Last week, while having a drink with a friend at an outdoor cafe, we were commenting on how horrible the people on the street were dressed. “Everybody dresses like rats,” I said with disdain. “True. There is a lack of elegance and style on the street,” my friend added. With that, we headed a few blocks over to see some “real” fashion at the exhibition, “Yves Saint Laurent: 1971.”
Dubbed the scandal collection, YSL’s Spring/Summer 1971 Haute Couture was the worst received of all times. It drew negative comments from the international press like, “Nauseating,” from Britain’s Daily Guardian. “A tour de force of bad taste,” “women at their worst,” proclaimed Paris-Jour magazine. “St. Laurent-an insult to fashion,” wrote a paper in Las Vegas. Even Eugenia Sheppard. then fashion editor for the New York Post, chimed in with a comment, “The Ugliest Show in Town!” The media hated it. Local personalities were offended by it. But far across the ocean, an entire generation of fashionistas fell head over heels in love with it.
Completely inspired by clothes from the war torn 1940’s, blouses and dresses had sweetheart necklines, puffy sleeves, peplums and flared skirts. Everything was accessorized with turbans, rhinestone studded bracelets and wedge heeled shoes with ankle straps. And then there was the makeup…deep plum kissed mouths and tri-toned eyeshadows. It was a tarted up look, the critics deemed originated from the “wrong” side of Paris.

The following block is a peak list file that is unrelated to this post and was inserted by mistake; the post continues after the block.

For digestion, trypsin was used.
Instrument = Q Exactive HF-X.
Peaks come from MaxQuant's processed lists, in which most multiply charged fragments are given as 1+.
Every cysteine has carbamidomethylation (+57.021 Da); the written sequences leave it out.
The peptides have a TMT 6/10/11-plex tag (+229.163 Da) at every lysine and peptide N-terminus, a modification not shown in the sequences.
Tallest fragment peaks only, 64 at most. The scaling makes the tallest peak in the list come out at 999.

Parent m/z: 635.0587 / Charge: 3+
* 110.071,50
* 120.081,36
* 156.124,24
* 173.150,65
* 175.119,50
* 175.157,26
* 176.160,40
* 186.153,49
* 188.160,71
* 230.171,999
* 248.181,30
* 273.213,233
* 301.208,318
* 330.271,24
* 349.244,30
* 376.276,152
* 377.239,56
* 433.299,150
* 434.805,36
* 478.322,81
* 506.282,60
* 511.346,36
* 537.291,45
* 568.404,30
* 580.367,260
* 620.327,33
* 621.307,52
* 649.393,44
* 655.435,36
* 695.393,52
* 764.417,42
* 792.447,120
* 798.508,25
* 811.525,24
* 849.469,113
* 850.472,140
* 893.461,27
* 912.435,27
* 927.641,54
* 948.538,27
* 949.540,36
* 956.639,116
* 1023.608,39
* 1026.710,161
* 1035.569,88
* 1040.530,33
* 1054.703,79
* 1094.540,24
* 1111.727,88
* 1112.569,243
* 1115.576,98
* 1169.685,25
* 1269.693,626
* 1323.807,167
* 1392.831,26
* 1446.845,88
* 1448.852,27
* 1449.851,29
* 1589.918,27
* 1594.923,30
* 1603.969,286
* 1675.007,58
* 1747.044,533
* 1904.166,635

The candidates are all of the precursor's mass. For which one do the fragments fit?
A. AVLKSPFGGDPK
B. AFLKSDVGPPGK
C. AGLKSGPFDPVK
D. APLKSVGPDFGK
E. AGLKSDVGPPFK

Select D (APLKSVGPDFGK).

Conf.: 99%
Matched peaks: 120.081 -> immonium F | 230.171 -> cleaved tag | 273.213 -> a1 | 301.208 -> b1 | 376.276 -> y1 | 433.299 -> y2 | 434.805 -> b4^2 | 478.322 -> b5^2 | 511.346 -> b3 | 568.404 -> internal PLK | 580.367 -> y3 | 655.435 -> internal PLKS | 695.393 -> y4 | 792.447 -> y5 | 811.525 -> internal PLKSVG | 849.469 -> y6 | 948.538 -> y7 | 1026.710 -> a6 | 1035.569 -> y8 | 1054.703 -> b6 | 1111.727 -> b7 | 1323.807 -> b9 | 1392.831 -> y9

Thirty years prior, France had been an occupied nation in the midst of a difficult world war with its textile rationing and poor quality clothes. An era, many insisted was best left forgotten. St. Laurent, however, felt that with all the political, social and sexual changes brought about in the 1970’s, it was time for street style to make a profound statement in fashion.
As a young fashion student living ocean away, I was neither aware nor did I care about any of the controversy. I saw a style of fashion I had not seen. It intrigued me enough to copy everything I could not afford to buy. The short bolero fur jacket was renamed “chubby” in the 1970’s and all the rage on the Streets of New York. YSL’s tuxedo suit was recut into pinstripe “gangster” pantsuits. (I made one to wear at graduation.) And along with many other style mongers, I chopped off my hair and curled it a la 1940’s then redrew my face with plucked eyebrows, sunset colored eyeshadows and raisin toned lipstick. (Come to the Cabaret….)
This exhibition is on until July 19 at the Fondation Pierre Berge/Yves Saint Laurent which is housed in a small but elegant venue, the site of the late designer’s Couture house. The story of this collection is told through 84 items, some featured on mannequins and set against a backdrop of larger than life sized croquis, others represented by St. Laurent’s original sketches, photographs, videos of that infamous 1971 press presentation.
From the impeccably blazers with super wide collars and cuffed trousers, to an evening gown cut from a luxurious silk version of army camouflage, everything is incredibly well crafted, elegant and tasteful. Looking back, one wonders what the big deal was about especially when compared to today’s aesthetics.
But then when I thought about this collection and how it impacted my own wardrobe, I had to laugh thinking how the generation before me must have scoured as I pranced down the street with my puffed sleeves and peplums, my turban wrapped head and fake monkey chubby.
Yves Saint Laurent:1971 La Collection du Scandale. Fondation Pierre Berge/Saint Laurent. 3, rue Leonce Reynaud. Paris 16. Metro: Alma. Open Tues-Sun 11:00-18:00 until July 19, 2015. Entry 7 Euros.